A World Beyond Campus: Deep Dives into Concordia’s Natural History Museum

What does a Leopard from Africa, a Squirrel from Moorhead, MN, and insects from Mexico have in common? They can all be found here at Concordia College! (Well, preserved specimens of them at least.)

At the South end of the bottom floor of the science center, there is an innocuous glass display case housing a taxidermy mount of an African leopard. Many students don’t venture past it, and if they do it’s probably just to use the bathrooms, however this is where I spent most of my summer research. This is the Elsie Welter Natural History Museum (or the Welter Museum for short).

My research partner, Emma Ericksen (’24), and I were selected to get the Welter Museum online to bring awareness to students, however, Emma and I quickly realized with no real policy guide or system in place the Museum wouldn’t be able to maintain an online presence let alone function through generations of students. So, we shifted our focus to creating a space that could easily function for student research and outreach programs.

To begin our summer research project, Emma and I first met with our project mentors, Dr. Joseph Whittaker Jr., Associate Professor of Biology, and Dr. Joy K. Lintelman, Professor of History and Director of the Heritage and Museum Studies (HMS) Program. It was clear to all of us that the Museum needed a lot of TLC before anything else.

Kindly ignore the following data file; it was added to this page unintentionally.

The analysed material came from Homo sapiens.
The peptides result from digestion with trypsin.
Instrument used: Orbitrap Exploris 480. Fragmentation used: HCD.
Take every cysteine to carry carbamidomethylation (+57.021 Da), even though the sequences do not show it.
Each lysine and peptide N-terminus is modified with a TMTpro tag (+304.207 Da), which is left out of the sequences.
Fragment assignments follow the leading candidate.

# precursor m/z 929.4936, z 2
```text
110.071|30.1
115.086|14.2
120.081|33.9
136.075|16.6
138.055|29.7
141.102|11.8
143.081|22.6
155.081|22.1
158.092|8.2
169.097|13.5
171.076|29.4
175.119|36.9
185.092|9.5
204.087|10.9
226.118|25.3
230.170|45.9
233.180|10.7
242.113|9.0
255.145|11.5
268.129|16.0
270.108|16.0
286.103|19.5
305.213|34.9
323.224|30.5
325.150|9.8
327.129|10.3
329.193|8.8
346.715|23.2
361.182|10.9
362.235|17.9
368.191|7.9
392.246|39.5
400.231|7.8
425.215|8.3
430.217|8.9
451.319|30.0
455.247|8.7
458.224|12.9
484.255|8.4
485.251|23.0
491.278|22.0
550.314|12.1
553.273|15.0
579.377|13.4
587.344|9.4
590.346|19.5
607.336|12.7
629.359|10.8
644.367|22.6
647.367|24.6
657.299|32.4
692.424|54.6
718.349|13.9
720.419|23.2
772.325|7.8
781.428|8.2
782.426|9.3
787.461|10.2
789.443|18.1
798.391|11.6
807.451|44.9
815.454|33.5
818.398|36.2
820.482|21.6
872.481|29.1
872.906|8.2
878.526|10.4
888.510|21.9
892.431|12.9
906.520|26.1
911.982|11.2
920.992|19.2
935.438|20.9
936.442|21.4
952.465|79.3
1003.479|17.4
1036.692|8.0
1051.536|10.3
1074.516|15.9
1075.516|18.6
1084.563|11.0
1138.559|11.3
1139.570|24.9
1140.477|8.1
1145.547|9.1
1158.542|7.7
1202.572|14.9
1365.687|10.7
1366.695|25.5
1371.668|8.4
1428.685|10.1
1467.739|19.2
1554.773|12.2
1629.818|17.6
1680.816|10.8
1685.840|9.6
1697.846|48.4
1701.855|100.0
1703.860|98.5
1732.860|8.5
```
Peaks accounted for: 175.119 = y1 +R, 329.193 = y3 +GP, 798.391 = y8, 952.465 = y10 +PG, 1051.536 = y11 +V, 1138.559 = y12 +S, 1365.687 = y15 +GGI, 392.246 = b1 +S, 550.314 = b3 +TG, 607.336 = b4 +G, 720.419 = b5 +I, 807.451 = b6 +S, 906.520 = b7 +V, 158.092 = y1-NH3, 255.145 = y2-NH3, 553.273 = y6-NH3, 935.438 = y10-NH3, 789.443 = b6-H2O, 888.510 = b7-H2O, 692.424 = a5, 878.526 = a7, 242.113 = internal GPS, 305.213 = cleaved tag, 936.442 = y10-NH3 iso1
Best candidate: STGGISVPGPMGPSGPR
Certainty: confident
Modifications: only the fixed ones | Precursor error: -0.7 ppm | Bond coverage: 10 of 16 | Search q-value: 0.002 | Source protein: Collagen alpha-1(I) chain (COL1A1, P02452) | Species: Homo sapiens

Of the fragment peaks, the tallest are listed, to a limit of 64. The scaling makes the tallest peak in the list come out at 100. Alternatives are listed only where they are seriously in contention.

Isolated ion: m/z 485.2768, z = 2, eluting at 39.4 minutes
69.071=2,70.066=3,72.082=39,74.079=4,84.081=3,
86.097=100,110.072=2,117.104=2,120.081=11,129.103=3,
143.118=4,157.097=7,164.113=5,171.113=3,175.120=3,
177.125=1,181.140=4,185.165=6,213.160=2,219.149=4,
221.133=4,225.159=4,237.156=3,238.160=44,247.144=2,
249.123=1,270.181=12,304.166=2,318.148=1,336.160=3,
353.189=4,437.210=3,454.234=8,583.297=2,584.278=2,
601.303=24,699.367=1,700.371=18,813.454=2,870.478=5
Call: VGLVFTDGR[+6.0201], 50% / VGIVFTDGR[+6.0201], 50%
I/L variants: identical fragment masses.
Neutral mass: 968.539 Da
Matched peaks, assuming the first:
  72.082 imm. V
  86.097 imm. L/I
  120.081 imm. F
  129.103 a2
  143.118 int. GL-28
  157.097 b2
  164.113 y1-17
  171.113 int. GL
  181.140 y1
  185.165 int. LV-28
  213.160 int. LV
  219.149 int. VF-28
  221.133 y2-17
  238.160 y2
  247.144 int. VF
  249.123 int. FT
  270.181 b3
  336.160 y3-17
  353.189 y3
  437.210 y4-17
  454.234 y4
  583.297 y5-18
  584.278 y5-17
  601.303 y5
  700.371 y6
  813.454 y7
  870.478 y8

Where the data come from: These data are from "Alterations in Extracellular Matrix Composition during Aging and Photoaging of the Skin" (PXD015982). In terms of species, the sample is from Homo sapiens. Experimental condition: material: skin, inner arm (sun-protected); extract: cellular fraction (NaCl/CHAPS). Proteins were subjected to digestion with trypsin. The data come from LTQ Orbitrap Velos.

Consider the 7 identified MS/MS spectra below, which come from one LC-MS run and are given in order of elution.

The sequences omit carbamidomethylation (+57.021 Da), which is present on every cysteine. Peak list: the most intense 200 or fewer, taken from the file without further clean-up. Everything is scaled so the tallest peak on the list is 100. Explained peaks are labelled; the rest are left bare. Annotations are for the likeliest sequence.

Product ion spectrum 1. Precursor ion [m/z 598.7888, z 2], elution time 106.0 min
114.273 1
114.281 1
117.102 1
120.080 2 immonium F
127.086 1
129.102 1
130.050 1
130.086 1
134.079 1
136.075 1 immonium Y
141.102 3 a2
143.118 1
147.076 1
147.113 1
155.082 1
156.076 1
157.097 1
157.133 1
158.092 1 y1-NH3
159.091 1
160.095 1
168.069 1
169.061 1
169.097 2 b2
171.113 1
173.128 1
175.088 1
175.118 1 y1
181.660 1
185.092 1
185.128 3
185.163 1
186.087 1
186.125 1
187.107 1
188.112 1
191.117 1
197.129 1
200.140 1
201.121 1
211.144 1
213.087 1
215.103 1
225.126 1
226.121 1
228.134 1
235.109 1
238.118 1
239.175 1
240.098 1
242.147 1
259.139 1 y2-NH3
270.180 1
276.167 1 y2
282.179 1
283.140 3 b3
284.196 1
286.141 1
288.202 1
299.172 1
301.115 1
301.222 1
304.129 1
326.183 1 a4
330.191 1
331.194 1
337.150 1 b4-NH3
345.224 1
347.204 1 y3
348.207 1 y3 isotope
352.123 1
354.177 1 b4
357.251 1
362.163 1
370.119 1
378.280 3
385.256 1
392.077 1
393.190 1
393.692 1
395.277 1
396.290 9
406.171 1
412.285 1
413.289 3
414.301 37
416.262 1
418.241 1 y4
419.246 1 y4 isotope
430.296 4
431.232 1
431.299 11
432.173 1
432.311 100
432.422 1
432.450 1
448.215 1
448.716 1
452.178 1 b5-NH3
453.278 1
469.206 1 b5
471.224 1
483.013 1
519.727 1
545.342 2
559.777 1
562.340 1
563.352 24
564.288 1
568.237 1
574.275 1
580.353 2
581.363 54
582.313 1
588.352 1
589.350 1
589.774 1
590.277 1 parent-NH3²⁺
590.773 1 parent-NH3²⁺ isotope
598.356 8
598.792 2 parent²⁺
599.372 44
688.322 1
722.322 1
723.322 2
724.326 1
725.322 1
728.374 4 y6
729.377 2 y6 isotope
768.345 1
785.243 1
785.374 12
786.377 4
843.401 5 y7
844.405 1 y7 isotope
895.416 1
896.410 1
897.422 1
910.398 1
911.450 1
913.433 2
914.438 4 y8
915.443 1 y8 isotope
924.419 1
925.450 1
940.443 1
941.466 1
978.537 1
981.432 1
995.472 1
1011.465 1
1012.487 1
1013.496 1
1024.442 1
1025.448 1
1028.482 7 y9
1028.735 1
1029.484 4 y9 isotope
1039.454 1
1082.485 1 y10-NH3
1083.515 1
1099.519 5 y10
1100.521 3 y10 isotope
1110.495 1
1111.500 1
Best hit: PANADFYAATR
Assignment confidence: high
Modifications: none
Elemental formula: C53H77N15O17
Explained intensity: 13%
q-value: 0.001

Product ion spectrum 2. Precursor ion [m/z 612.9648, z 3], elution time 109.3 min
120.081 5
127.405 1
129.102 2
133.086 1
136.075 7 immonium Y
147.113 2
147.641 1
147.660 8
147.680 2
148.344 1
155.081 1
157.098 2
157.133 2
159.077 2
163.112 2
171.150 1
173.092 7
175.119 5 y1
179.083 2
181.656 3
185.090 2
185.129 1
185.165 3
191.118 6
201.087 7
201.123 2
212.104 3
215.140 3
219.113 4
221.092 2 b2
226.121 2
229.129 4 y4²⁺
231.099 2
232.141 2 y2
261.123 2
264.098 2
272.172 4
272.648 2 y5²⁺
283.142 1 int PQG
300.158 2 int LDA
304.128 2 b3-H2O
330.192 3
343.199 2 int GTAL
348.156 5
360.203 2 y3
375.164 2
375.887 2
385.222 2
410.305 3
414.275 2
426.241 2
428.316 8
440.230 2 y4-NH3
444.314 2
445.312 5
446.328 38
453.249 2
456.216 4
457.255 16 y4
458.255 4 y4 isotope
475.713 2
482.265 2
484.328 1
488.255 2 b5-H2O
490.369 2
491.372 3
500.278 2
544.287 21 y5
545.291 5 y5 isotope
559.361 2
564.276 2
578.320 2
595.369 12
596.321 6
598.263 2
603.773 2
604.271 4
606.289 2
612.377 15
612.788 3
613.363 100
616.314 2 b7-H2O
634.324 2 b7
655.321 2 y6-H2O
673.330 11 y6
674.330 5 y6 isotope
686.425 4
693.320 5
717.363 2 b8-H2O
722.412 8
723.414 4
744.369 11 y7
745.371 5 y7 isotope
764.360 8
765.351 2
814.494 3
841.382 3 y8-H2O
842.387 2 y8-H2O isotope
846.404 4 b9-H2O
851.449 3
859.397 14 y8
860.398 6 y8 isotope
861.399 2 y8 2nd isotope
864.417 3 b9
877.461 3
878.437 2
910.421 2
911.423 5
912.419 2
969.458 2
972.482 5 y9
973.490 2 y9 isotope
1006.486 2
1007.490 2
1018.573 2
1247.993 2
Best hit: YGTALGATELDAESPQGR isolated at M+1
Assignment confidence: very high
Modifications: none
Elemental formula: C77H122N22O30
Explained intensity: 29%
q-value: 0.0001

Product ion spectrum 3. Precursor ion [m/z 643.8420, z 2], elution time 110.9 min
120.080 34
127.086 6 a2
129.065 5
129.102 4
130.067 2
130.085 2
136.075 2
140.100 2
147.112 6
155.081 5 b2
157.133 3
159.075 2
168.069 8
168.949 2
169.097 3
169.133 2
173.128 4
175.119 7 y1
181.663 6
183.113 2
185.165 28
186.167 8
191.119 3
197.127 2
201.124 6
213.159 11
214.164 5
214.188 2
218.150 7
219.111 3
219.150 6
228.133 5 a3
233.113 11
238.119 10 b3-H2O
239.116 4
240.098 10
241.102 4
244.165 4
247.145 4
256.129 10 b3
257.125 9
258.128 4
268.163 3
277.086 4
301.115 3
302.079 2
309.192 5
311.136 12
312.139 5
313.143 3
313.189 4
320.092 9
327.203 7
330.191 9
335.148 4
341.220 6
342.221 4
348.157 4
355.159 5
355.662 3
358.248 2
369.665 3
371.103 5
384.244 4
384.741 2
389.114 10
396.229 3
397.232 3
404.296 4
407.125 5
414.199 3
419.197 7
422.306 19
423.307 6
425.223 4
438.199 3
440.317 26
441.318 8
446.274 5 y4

Emma and I first cleared out bookshelves upon bookshelves of ornithology guides, soil surveys, and hobby books about backyard birds. Next, we turned our attention to the bird specimens weeded out of the bird collection to be deaccessioned due to their physical condition. We photographed them and took their field tags. Then, came the cleaning and the breaking apart of oryx heads (yes, you read that right). We donned masks and gloves to take apart four taxidermy mounts of oryx heads that may have been potentially preserved with arsenic and took up unnecessary space in the Museum. Not all was lost though! The skulls and horns are still in the collection and can be used for teaching and research as needed.

Amid all this, Emma and I were also focusing on creating a policy guide to managing the Concordia collections and provide guidance to students and staff working within the Welter Museum. This guide covers topics such as the mission of the museum, accessioning and deaccessioning specimens, loans, and responsibilities of students and faculty members working with the collections.

Finally, we created a list of rotating exhibit displays that will be changed out periodically and in response to world events. So if you’re looking to see or touch some unusual animals we don’t experience on campus, want to get involved and learn more, or simply see the new exhibits on display, I urge you to come see the Welter Museum in ISC 160 has to offer! Roll Cobbs!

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